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Credo Book Review

The Longest Afternoon (Michael Haykin)

51tl15FxlPL._SY344_BO1,204,203,200_Brendan Simms. The Longest Afternoon: The 400 Men Who Decided the Battle of Waterloo. London: Allen Lane, 2014.

Review by Michael A.G. Haykin

The Napoleonic Wars, a global conflagaration, came to an end at the climactic Battle of Waterloo (Sunday, June 18, 1815), when some 140,000 men under the commands of Napoleon Bonaparte and Arthur Wellesley (1769–1852), the 1st Duke of Wellington and a relative of John and Charles Wesley, clashed and decided the future of Europe. There have, of course, been no end of books about the Napeolonic Wars and the Battle of Waterloo, but now a new book by Brendan Simms, Professor of the History of European International Relations at the University of Cambridge, looks at a key aspect of the battle—from Simms’ point of view, the key aspect—the defence of the farmhouse and orchard of La Haye Sainte by the King’s German Legion, an elite Anglo-German unit, established in 1803 of mostly Hanoverians (recall that the monarch of England, George III, was also the Elector of Hanover). Some of its officers were British and commands were usually given in English. In fact, their uniform was that of the distinctive green jackets of the British light infantry.

Simms gives an almost minute-by-minute account of the way a little less than 400 riflemen of this elite unit under the command of Major George Baring held up the advance of the most formidable army in Europe—nearly all of them veterans from former battles and wars of Napoleon—for the entire afternoon of June 18. It is a remarkable story, one that Simms tells well in a book that is hard to put down. Simms notes that there were ideological factors that enabled these men to stand at their post in the face of overwhelming odds, especially their determination to fight “French tyranny.” It is interesting that the recent terrorist attacks in France have evoked from some in high quarters the statement that the French response not to be cowed by Muslim fundamentalists is in line with France being a home of democracy—an obvious reference to the French Revolution. That is certainly not the way anyone in Europe viewed France in the wake of the sanguinary events of the French Revolution. It was not democracy but the tyranny of Napoleon that emerged from the revolutionary fervor of the 1790s. When Napoleon’s war machine had overrun Hanover, these brave men were determined to do something for the cause of their homeland’s liberty and thus the King’s German Legion was formed. In the final analysis, Simms reckons that it was a a sense of “honor” and trust in their officers that were the main determinants in the courage of these 400 men.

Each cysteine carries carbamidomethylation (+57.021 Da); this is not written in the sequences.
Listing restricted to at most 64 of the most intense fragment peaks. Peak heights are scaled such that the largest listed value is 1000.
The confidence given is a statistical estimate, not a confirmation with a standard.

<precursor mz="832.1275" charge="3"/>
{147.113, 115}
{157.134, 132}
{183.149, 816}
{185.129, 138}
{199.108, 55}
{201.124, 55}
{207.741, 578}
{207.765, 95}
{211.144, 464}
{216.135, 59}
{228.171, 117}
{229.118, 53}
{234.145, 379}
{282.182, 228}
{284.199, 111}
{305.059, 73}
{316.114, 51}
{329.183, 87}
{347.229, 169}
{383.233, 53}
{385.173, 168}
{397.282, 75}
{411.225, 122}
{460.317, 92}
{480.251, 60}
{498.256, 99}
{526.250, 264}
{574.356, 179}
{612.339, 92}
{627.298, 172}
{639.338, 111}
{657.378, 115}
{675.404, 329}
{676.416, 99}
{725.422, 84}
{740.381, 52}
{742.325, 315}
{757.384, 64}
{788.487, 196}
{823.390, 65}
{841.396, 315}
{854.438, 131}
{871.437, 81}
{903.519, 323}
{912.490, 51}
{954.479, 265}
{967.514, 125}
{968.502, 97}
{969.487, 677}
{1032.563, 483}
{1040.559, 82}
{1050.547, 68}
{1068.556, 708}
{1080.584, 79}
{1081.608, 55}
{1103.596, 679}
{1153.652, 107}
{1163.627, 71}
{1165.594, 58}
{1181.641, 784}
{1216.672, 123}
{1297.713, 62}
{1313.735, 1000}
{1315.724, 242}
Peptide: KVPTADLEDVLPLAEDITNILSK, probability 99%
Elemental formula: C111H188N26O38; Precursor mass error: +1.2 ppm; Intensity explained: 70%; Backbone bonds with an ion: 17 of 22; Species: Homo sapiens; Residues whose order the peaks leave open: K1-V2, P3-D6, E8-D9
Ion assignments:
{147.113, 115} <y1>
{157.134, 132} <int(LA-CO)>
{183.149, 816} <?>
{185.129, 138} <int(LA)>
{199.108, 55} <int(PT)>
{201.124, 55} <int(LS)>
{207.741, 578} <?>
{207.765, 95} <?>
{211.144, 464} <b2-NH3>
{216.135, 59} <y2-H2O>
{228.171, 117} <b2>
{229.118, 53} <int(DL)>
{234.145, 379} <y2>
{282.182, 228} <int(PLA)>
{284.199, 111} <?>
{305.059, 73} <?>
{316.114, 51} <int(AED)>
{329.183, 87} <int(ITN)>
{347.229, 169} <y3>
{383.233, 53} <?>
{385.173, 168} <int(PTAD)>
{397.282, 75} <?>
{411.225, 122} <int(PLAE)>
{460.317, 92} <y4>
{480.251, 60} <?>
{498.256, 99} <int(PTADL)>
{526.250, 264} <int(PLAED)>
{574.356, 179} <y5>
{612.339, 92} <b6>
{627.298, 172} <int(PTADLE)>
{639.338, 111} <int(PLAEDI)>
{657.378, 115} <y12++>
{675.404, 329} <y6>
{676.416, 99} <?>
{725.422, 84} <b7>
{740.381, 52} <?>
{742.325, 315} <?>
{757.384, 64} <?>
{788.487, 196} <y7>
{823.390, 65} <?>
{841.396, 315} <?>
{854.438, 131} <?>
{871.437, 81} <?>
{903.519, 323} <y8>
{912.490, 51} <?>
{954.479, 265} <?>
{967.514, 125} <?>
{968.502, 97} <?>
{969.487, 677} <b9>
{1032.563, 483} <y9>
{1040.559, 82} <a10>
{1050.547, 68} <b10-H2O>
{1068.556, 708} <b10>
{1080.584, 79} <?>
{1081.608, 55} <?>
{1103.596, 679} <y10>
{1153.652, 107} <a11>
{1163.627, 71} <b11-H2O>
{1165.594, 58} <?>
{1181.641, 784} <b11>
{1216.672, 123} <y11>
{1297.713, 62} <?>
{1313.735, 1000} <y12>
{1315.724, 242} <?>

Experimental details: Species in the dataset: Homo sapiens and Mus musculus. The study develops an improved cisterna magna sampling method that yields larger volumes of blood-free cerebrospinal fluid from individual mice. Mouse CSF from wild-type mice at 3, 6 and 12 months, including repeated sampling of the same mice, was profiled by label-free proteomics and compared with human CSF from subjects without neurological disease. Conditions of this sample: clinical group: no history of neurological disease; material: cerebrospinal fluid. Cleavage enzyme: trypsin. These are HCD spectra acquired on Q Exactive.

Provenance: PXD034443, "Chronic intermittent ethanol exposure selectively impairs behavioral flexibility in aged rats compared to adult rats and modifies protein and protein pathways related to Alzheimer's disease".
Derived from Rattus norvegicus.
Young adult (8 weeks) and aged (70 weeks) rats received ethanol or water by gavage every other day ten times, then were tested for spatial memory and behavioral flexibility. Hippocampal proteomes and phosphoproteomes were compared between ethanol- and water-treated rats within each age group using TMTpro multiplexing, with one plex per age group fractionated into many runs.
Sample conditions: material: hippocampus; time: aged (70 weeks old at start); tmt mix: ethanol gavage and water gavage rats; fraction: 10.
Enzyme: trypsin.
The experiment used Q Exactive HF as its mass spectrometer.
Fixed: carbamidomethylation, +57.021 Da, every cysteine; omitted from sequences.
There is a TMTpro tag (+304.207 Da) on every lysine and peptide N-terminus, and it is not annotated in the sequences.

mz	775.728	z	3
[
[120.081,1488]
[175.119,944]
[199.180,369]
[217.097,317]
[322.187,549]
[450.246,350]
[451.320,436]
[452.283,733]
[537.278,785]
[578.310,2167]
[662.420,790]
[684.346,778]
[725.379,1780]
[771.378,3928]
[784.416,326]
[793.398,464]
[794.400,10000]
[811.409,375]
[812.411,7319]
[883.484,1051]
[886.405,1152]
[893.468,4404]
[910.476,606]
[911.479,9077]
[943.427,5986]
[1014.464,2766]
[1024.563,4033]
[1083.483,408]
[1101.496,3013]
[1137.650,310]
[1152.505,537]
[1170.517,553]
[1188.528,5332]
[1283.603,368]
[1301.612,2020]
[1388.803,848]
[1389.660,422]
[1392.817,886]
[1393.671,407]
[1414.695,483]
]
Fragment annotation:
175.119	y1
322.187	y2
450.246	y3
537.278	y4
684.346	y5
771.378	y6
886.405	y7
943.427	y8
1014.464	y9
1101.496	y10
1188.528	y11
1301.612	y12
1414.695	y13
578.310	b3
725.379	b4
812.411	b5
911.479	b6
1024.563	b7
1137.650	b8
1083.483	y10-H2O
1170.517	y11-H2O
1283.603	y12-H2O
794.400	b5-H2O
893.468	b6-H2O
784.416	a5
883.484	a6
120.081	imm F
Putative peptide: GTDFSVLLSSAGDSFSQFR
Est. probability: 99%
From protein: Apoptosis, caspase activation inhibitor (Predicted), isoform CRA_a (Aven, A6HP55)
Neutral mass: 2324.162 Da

When the remnant of the King’s German Legion finally had to relinquish control of the farmhouse in the early hours of the evening—Baring refused to throw away his men’s lives needlessly—Napoleon had no time to capitalize on his taking the farmhouse, for Wellington’s Prussian allies under the command of Field Marshall Gebhard Leberecht von Blücher (1742–1819) arrived and helped save the day. As Wellington said after the battle to a civilian who interviewed him, the battle was “the nearest run thing you ever saw in your life.” Indeed, without the 400 at La Haye Sainte there might have been no victory and subsequent European history would have been quite different with no century of peace to be shattered by World War I. On such relatively “small” events does the large wheel of history sometimes turn.

Michael A.G. Haykin is Professor of Church History at The Southern Baptist Theological Seminary, and Director of The Andrew Fuller Center where this review first appeared.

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